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Electronic Learning

It’s not news that students are using technology to cheat on their school work. Or that their teachers are working hard to stop them.

With their arsenal of electronic gadgets, students these days find it easier to cheat. And so, faced with an array of inventive techniques in recent years, college officials find themselves in a new game of cat and mouse, trying to outwit would-be cheats this exam season with a range of strategies – cutting off Internet access from laptops, demanding the surrender of cellphones before tests or simply requiring that exams be taken the old-fashioned way, with pens and paper.

Teachers blame the technology and the fact that students are using it to plagiarize and cheat on exams. But is it possible that the assignments themselves are the problem?

Instead of tests that ask students to simply recall information, why not give them complete access to any networked device and then ask them to interpret, analyze, or apply the data they find?

As an alternative to the time honored research paper, on the same old subjects in the same old format, maybe we should be requiring students to do real-world projects and use the technology to collaborate with others, both inside and outside the school.

Rather than fighting a losing battle against increasingly connected students, maybe it’s time to reconsider the traditional educational concept that all learning must be done in isolation for it to be valid.

education, cheating, plagiarism

3 Comments

  1. Stephanie

    Oh — but that would make too much sense! Why would we EVER do something like that?

    And — how in the world would we ASSESS individual student learning or include this kind of learning on a standardized test?

    Just putting on my devil’s horns there… Your suggestions do make sense and I agree with you. We need to “let go” of some very out-dated concepts about learning if we hope to have any chance at preparing our students for the 21st century.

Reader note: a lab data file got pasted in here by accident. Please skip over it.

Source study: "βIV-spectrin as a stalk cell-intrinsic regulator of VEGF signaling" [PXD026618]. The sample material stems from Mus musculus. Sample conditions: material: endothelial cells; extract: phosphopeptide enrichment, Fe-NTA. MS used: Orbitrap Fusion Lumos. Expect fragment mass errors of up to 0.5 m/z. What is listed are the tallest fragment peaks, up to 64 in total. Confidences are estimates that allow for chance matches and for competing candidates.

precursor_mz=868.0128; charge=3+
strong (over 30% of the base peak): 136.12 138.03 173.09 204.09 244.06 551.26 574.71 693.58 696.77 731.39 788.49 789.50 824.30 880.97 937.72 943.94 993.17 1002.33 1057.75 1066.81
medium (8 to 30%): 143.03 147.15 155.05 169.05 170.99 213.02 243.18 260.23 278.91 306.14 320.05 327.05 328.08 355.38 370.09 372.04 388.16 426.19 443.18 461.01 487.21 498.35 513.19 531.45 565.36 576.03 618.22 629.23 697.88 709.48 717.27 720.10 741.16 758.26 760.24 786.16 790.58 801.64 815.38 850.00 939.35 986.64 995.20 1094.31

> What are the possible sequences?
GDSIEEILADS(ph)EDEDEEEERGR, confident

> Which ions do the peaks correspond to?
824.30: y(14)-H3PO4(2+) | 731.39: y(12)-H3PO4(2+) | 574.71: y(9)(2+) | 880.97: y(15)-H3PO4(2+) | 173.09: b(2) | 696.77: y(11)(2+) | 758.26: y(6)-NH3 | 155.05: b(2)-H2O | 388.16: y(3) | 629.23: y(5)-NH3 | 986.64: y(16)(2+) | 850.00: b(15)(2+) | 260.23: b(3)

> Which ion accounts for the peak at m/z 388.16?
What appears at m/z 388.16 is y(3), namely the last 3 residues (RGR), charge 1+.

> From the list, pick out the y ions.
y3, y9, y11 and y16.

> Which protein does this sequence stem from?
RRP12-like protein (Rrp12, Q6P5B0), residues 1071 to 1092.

Nice post!

  2. astephens

    OH!! I like the way you think and I am adding you to my RSS feeds!

    Unfortunately with so much standardized testing around, I think many teachers are a little timid to venture too far from the multiple choice format. For whatever reasons, many educators feel that students will not perform well on the tests (which our educational system and government are so fond of) if they do not practice in the same format.

    Solving real-world problems, engaging in discussions, producing products, using technology… how can we convince the people in charge that these skills are more important?

  3. Hoo

    Instructors worried about plagiarism should quit making their writing assignments so rigid (divided into 4 sections, APA this, APA that) and just let people WRITE. The best writers in the world don’t give a rat’s ass about these awful restrictions. Maybe students should be taught that if you want to earn a living involving writing, you should write something interesting, and not worry about anything…and if is interesting enough a billion dollar publishing company will take care of the petty technicalities.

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